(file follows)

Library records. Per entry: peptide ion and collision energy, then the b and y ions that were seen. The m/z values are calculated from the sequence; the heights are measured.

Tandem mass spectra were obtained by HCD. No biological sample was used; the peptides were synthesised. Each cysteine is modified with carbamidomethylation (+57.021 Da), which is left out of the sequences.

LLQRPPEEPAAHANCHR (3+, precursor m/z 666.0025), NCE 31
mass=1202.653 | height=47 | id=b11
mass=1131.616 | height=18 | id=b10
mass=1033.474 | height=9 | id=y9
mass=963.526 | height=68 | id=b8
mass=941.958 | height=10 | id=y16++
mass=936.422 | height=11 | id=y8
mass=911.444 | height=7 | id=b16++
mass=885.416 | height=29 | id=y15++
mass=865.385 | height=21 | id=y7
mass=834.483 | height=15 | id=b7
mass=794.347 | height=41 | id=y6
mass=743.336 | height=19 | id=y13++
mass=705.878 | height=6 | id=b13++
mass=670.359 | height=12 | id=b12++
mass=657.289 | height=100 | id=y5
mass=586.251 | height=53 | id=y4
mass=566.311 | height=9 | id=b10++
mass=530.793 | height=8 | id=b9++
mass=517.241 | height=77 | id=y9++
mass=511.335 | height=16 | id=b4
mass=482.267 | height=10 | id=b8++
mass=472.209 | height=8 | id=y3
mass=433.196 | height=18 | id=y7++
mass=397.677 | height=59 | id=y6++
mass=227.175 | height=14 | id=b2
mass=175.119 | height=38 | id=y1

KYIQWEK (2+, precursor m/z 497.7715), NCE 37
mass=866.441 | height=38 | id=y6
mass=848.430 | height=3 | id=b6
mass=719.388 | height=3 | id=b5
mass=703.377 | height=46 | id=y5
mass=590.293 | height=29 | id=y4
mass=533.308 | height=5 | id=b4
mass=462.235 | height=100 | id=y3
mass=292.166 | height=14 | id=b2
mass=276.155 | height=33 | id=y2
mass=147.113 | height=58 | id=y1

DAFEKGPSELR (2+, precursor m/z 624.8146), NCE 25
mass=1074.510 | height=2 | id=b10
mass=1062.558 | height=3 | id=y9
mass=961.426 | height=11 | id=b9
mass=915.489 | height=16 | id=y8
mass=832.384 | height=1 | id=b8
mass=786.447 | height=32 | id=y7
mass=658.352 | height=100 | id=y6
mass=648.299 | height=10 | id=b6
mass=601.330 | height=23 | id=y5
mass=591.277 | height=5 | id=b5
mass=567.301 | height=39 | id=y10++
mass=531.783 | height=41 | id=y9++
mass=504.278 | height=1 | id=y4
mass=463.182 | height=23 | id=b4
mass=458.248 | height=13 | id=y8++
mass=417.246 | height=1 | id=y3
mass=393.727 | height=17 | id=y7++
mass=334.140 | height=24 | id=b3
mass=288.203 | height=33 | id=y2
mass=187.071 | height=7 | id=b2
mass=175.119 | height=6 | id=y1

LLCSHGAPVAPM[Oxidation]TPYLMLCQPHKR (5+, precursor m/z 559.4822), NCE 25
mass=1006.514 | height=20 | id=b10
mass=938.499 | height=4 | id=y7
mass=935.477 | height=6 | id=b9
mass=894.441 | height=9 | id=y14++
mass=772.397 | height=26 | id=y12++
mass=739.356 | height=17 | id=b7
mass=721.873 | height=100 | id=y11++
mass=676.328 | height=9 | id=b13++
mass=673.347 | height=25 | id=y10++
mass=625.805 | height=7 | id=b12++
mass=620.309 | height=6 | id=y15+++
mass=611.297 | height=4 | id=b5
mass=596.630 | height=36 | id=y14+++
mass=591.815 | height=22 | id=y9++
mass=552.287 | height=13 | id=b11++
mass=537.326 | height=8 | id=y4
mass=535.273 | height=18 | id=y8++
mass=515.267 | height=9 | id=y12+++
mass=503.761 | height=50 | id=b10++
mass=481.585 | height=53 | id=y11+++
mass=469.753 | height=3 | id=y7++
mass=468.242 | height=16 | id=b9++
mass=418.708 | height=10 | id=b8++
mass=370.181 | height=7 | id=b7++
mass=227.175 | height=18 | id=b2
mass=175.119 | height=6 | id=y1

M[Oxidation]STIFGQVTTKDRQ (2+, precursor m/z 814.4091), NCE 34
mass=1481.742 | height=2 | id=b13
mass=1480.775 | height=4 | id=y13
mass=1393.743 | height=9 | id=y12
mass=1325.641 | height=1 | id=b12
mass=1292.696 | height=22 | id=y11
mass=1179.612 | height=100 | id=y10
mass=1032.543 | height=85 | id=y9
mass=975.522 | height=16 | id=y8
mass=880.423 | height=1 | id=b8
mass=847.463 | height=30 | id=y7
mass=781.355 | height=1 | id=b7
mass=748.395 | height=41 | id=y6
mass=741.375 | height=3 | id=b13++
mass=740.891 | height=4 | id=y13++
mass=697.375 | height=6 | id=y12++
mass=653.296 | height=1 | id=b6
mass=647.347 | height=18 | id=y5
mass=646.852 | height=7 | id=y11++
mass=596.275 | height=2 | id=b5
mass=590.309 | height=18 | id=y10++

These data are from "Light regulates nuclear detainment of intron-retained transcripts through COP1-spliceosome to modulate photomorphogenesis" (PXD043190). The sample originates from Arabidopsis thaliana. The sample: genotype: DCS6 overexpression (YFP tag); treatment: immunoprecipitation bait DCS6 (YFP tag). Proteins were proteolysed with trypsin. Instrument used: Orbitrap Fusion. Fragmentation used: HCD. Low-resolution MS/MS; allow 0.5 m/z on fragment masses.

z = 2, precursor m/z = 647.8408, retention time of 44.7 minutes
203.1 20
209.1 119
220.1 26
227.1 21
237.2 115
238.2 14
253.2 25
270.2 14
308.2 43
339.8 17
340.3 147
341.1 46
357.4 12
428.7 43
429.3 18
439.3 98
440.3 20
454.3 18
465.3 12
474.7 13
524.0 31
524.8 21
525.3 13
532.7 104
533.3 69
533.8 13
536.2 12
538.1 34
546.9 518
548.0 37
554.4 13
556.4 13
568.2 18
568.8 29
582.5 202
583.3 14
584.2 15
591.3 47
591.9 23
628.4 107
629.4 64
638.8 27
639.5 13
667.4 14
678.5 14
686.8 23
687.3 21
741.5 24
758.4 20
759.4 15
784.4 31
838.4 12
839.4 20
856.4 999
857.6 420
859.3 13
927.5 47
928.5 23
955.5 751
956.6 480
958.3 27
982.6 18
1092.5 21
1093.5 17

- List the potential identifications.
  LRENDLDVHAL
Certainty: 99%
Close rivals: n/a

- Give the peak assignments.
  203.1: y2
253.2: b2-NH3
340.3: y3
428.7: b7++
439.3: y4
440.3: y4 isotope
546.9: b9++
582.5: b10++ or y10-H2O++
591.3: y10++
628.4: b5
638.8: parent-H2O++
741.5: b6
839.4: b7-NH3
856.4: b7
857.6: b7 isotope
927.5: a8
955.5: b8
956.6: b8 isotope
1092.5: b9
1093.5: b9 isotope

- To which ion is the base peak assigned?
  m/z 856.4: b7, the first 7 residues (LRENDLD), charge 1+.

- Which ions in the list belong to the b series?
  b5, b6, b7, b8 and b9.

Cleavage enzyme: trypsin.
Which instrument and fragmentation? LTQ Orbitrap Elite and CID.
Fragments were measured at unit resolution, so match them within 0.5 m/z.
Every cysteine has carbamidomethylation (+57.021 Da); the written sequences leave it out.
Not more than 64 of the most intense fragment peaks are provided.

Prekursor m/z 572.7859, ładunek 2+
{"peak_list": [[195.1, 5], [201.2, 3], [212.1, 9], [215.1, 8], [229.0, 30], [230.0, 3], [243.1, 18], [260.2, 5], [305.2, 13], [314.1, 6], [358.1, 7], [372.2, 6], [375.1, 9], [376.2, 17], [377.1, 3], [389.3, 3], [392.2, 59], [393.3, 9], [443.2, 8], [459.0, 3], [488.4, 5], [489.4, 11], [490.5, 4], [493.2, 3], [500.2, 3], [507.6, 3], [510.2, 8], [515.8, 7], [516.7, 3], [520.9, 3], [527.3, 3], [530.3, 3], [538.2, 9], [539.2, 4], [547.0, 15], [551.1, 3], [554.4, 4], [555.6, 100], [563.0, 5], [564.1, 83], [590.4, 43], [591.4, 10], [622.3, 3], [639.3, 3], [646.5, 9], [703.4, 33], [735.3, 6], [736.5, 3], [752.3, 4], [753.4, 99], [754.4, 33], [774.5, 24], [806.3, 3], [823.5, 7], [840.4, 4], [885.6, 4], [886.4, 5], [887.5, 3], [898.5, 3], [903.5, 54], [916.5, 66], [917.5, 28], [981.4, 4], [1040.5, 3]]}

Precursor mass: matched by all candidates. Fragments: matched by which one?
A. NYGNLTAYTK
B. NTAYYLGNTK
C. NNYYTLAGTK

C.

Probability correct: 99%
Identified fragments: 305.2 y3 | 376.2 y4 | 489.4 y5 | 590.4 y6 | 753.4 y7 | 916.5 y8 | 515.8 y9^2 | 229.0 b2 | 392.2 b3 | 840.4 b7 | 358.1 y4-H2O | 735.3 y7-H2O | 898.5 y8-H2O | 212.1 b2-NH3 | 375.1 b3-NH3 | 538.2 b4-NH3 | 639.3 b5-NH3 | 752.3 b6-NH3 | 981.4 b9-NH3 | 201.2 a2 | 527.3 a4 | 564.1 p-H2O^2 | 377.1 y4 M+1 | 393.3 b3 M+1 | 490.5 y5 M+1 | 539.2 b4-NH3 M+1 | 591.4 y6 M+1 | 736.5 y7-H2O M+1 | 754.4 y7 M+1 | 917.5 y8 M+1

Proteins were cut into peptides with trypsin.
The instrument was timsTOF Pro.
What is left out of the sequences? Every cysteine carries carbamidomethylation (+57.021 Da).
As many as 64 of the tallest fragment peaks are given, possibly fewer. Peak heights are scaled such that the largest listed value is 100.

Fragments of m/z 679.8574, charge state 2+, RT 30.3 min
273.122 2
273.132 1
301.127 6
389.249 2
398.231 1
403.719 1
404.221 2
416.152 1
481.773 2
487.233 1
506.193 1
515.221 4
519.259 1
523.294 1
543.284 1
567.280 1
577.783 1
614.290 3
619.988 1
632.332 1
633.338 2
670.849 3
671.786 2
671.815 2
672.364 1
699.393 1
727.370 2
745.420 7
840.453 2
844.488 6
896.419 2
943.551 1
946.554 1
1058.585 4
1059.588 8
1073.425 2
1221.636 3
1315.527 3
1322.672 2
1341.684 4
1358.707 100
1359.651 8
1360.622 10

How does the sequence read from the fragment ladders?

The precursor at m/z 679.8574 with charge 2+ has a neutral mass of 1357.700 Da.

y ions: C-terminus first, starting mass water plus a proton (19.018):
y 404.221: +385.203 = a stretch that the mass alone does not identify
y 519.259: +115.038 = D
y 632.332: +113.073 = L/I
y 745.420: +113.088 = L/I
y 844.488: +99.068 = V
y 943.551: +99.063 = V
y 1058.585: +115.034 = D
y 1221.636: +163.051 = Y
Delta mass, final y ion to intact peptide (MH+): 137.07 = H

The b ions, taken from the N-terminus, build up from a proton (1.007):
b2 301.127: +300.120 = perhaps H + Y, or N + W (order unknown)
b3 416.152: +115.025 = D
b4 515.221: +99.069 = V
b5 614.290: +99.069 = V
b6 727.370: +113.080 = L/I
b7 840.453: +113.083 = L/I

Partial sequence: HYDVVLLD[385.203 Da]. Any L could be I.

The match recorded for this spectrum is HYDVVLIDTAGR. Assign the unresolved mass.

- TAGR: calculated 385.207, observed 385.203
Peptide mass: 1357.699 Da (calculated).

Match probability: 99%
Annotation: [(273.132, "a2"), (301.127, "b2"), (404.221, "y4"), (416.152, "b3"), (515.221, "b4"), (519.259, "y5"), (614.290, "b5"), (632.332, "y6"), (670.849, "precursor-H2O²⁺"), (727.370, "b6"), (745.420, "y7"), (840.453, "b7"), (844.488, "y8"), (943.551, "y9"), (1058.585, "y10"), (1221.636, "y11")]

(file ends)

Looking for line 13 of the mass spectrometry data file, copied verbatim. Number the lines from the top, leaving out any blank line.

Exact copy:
mass=834.483 | height=15 | id=b7